The year 2019 will mark the 250th an­niver­sary of the birth of Alexan­der von Hum­boldt (1769–1859). The Mu­se­um Lud­wig is tak­ing this an­niver­sary as an oc­ca­sion to trace Hum­boldt’s con­nec­tion to pho­tog­ra­phy. “Peo­ple want to see,” wrote the na­t­u­ral­ist and world trav­el­er Alexan­der von Hum­boldt. Pic­tures, whether drawn, print­ed, or paint­ed, played a sig­ni­f­i­cant role in his life and re­search.

For in­s­tance, he spoke of “ar­tis­ti­cal­ly phy­siog­nom­ic” de­pic­tions of na­ture and spent enor­mous sums on il­lus­tra­tions for his five-vol­ume work Kos­mos: En­twurf ein­er ph­y­sischen Weltbeschrei­bung. He was one of the first to en­coun­ter pho­tog­ra­phy, at the age of sev­en­ty as a mem­ber of the three-per­son com­mis­sion that was charged with eval­u­at­ing the ear­ly daguerreo­type pro­cess in 1839. It went on to be­come the first pho­to­graph­ic pro­cess prac­ticed world-wide. Hum­boldt was on a di­plo­mat­ic mis­sion in Paris and wrote eu­phoric let­ters about th­ese first pho­to­graphs: “It is cer­tain­ly one of the most de­light­ful and ad­mirable dis­cov­eries of our time,” and: “The pic­tures have a very inim­itable na­t­u­ral char­ac­ter that on­ly na­ture it­self could im­press up­on them.” He no longer trav­eled him­self, but in the fol­low­ing twen­ty years un­til his death in 1859, Hum­boldt sur­round­ed him­self with pho­to­graphs and sup­port­ed pho­tog­ra­phy on ex­pe­di­tions.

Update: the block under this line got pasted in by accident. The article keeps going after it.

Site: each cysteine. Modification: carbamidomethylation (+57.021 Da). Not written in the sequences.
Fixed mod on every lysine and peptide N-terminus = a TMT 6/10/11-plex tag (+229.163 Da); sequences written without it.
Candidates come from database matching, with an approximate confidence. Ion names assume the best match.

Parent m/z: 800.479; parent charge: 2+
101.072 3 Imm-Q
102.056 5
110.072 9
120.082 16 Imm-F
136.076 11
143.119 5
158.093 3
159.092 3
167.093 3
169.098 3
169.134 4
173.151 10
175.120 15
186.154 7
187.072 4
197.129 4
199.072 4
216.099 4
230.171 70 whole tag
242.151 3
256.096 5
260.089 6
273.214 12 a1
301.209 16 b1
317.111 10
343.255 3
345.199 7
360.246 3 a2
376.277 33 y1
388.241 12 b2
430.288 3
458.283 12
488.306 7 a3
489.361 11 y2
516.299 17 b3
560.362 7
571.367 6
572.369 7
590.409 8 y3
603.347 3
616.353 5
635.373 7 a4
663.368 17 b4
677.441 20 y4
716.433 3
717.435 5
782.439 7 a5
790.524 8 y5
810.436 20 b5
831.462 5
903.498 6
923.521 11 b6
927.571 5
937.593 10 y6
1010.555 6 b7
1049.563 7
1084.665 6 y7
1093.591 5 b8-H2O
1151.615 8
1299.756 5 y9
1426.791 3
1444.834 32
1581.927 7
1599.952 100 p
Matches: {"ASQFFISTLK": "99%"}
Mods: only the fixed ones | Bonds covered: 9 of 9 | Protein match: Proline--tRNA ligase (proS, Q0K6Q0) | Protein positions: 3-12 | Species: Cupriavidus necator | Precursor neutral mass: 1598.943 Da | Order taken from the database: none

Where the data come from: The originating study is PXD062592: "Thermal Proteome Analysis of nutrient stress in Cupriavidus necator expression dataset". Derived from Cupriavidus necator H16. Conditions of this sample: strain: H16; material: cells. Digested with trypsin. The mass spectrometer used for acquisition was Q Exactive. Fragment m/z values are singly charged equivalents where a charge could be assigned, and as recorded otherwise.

As a re­sult, he re­ceived al­bums of pho­to­graphs as gifts. Two spec­tac­u­lar gift al­bums with ear­ly pho­to­graphs are part of the pho­tog­ra­phy col­lec­tion of the Mu­se­um Lud­wig. Th­ese in­clude an al­bum from 1844 that the in­ven­tor of pho­tog­ra­phy on pa­per, W. H. F. Tal­bot, ded­i­cat­ed to Hum­boldt—one of the first pho­to books ev­er. Hum­boldt and Tal­bot first met in 1827 in Ber­lin. They shared a com­mon in­ter­est in the na­t­u­ral sci­ences. The gift al­bum from 1844 was compiled in the same year as the first parts of his fa­mous pho­to book Pen­cil of Na­ture. It con­tains twen­ty-two pho­to­graphs, in­clud­ing a plant pho­to­gram, like those that Hum­boldt might have made him­self if pho­tog­ra­phy had been in­vent­ed ear­li­er.

The se­cond large-for­mat al­bum con­tains for­ty-sev­en pho­tos from South Amer­i­ca from 1857 and 1858. The Hun­garian-born pho­to­g­ra­pher Paul de Rosti per­so­n­al­ly pre­sent­ed Hum­boldt with this al­bum in 1858 in grat­i­tude for the lat­ter’s sup­port of his trav­els. Some of the pho­to­graphs are the ear­li­est known pic­tures from Mex­i­co, Venezuela, and Cu­ba. Th­ese al­bums en­tered the col­lec­tion of the Mu­se­um Lud­wig due to Erich Stenger (1878–1957), an ear­ly re­search­er on Hum­boldt’s role in the his­to­ry of pho­tog­ra­phy. Their his­to­ry and their jour­ney to the col­lec­tion of the Mu­se­um Lud­wig will now be re­con­struct­ed, of­fer­ing a look back at the ear­ly days of pho­tog­ra­phy.

Alexan­der von Hum­boldt: Pho­tog­ra­phy and Le­ga­cy is the fifth pre­sen­ta­tion in the pho­tog­ra­phy room, which since 2017 has fea­tured chang­ing se­lec­tions of the ap­prox­i­mate­ly 70,000 works from the Mu­se­um Lud­wig pho­tog­ra­phy col­lec­tion. The pho­tog­ra­phy room is lo­cat­ed in the per­ma­nent col­lec­tion on the se­cond floor.